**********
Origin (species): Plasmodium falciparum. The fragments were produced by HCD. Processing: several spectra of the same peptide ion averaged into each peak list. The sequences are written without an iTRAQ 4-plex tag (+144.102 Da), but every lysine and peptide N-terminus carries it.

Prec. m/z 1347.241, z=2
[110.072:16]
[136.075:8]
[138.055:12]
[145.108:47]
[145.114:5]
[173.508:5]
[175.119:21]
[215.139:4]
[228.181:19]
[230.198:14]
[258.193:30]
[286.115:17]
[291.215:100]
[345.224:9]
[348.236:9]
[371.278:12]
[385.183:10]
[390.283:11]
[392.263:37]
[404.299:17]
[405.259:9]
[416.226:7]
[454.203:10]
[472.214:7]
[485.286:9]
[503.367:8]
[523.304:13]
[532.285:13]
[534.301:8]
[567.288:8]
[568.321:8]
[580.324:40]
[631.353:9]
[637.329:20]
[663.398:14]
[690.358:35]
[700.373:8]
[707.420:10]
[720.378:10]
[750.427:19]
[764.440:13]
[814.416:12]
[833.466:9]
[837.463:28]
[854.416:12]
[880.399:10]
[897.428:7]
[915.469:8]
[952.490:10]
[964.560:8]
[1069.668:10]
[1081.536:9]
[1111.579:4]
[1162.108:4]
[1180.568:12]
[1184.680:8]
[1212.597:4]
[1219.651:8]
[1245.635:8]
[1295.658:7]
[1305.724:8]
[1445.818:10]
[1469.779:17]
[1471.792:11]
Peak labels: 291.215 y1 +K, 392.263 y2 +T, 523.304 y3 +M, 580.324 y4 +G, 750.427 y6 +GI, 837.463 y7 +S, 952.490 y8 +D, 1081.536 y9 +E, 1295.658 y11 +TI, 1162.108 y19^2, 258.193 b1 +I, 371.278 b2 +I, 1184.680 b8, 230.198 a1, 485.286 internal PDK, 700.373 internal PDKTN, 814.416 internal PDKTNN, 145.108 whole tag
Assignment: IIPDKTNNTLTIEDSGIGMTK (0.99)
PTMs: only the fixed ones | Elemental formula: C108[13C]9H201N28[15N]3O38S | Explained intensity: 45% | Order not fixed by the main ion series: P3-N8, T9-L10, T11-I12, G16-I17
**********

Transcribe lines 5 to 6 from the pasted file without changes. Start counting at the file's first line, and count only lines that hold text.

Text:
[138.055:12]
[145.108:47]